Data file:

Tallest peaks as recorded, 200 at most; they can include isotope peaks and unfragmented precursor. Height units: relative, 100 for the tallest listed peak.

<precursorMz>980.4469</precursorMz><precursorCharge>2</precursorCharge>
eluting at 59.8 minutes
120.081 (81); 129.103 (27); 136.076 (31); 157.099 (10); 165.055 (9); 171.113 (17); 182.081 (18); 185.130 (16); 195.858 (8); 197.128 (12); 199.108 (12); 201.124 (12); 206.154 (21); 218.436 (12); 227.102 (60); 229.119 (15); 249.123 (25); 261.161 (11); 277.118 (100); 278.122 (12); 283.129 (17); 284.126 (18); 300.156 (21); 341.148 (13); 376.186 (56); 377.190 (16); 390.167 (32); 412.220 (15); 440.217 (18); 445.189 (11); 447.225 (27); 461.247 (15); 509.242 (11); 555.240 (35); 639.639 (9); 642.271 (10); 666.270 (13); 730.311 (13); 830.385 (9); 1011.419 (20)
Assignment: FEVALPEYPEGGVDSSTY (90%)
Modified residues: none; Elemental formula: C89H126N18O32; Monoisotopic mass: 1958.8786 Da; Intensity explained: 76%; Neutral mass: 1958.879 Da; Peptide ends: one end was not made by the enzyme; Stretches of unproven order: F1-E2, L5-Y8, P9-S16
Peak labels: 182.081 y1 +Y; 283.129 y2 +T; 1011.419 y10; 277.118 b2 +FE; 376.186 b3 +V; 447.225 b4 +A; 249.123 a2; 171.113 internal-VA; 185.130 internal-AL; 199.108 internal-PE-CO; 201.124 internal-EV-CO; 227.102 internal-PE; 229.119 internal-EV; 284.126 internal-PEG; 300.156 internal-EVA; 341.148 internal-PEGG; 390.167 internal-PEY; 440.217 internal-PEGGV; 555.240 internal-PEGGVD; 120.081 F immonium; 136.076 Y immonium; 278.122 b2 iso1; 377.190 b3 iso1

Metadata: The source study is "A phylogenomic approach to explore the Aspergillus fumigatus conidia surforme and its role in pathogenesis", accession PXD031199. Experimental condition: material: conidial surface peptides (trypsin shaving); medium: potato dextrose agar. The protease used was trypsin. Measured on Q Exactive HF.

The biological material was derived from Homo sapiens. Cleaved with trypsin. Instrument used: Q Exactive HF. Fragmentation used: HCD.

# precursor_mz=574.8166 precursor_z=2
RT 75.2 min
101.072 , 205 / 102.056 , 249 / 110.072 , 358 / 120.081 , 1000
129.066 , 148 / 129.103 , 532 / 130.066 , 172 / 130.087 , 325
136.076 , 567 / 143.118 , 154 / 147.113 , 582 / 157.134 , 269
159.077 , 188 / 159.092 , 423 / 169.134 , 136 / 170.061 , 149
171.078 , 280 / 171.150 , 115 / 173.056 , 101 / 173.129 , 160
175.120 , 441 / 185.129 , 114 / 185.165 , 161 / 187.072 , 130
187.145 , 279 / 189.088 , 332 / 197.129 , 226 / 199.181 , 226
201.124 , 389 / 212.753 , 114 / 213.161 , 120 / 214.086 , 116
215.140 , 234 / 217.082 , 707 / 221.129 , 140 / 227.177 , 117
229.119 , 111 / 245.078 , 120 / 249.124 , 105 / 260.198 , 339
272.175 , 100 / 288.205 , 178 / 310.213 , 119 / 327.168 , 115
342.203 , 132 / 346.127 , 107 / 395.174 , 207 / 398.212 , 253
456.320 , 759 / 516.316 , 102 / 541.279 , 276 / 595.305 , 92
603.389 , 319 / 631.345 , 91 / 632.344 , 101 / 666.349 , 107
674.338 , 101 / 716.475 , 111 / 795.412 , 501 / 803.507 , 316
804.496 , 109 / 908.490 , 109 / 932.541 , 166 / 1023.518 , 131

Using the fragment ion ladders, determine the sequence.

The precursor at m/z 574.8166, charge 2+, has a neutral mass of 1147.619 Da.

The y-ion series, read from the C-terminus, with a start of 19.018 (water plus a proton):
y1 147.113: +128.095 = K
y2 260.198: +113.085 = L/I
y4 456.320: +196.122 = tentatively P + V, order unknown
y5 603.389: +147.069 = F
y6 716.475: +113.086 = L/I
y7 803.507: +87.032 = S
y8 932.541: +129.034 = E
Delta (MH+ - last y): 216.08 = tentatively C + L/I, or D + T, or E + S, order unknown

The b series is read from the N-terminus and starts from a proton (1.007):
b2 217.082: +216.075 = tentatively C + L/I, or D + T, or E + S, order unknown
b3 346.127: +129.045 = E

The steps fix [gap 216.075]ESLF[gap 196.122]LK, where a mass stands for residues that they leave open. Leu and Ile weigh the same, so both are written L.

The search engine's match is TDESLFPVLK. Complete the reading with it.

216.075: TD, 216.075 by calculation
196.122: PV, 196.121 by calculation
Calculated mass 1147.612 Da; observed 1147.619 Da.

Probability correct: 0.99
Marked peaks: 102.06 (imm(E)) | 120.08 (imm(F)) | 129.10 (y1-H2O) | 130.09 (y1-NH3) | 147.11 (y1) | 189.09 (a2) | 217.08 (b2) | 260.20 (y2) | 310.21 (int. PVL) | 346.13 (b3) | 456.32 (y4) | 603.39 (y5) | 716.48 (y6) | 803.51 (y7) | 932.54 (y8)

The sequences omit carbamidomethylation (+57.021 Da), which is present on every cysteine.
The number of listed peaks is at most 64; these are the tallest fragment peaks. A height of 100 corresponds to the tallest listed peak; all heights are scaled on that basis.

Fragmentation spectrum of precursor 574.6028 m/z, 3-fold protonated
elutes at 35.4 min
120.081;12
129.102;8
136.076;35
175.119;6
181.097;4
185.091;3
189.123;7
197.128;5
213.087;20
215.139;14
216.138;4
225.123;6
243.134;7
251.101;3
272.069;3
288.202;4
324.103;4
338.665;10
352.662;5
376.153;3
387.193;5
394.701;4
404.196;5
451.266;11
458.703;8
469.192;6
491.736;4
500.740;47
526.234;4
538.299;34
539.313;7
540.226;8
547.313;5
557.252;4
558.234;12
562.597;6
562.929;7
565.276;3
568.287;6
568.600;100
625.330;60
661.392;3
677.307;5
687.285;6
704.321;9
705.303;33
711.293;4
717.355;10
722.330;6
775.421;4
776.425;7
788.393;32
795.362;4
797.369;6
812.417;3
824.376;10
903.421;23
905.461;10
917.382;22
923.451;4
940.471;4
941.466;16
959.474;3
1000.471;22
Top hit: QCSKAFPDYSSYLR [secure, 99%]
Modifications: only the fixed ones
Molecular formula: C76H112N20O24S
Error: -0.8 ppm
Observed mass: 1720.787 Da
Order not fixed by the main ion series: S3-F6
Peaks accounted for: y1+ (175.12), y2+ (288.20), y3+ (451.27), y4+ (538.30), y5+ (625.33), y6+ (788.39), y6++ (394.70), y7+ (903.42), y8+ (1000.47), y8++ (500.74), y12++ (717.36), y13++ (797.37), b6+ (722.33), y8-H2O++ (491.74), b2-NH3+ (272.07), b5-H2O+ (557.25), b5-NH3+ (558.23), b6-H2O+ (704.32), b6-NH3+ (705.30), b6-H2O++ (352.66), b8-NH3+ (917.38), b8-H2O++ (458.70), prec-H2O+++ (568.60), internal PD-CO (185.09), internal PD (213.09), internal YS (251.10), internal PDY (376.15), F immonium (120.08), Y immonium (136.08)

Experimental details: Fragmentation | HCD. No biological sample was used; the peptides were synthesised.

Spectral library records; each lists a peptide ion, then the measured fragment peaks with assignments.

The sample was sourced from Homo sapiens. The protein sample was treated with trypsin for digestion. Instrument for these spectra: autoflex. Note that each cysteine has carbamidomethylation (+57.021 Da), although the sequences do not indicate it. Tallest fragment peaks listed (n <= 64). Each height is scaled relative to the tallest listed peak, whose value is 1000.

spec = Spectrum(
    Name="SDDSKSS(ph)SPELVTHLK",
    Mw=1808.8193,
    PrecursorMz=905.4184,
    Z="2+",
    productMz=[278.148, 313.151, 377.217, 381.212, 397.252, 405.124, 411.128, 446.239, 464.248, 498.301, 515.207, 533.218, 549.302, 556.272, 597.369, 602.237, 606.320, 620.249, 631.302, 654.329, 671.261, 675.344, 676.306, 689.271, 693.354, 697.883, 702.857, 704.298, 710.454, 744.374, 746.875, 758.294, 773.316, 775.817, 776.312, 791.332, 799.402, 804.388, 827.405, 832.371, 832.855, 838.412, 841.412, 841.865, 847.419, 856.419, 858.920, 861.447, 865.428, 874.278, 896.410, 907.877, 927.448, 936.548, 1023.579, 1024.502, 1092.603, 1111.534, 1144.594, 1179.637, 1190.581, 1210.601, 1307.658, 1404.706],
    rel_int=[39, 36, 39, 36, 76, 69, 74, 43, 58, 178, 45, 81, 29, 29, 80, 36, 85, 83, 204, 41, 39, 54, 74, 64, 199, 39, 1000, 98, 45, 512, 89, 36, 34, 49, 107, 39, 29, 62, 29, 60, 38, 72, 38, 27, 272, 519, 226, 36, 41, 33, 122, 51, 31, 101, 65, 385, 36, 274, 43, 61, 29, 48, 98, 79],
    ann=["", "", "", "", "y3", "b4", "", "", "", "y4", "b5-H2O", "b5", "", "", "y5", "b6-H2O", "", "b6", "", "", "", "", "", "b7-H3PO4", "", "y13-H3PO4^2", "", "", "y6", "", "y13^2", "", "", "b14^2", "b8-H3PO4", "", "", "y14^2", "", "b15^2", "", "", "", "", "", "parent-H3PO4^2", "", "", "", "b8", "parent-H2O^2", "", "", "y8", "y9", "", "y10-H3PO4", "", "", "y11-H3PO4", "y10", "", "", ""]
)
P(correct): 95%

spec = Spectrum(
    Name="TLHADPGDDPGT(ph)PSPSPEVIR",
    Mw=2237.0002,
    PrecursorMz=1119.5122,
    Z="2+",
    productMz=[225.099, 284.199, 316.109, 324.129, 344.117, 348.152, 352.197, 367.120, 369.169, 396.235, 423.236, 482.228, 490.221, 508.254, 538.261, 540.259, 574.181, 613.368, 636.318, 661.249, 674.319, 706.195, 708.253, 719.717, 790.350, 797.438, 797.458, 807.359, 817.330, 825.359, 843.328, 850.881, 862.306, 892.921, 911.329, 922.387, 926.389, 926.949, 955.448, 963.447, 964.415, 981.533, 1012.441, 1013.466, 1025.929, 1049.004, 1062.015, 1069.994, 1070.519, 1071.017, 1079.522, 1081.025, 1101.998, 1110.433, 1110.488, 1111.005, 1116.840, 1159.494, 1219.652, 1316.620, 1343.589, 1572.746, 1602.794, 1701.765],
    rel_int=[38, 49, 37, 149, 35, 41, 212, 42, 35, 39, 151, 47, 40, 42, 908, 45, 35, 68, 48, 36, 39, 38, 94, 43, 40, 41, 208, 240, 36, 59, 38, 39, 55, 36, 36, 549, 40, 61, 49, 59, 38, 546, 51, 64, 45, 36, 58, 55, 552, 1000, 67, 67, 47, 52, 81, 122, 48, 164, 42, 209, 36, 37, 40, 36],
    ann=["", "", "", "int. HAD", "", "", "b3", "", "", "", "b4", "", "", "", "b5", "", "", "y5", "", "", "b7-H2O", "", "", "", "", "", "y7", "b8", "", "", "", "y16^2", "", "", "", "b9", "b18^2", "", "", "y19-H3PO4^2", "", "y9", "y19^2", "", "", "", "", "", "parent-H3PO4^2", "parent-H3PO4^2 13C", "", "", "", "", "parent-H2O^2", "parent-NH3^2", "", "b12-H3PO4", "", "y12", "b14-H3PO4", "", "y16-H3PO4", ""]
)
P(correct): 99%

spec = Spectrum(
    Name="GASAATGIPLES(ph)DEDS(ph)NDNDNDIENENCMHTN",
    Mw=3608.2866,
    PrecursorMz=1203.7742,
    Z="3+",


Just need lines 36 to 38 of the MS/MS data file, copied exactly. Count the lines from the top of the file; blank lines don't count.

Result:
y7 803.507: +87.032 = S
y8 932.541: +129.034 = E
Delta (MH+ - last y): 216.08 = tentatively C + L/I, or D + T, or E + S, order unknown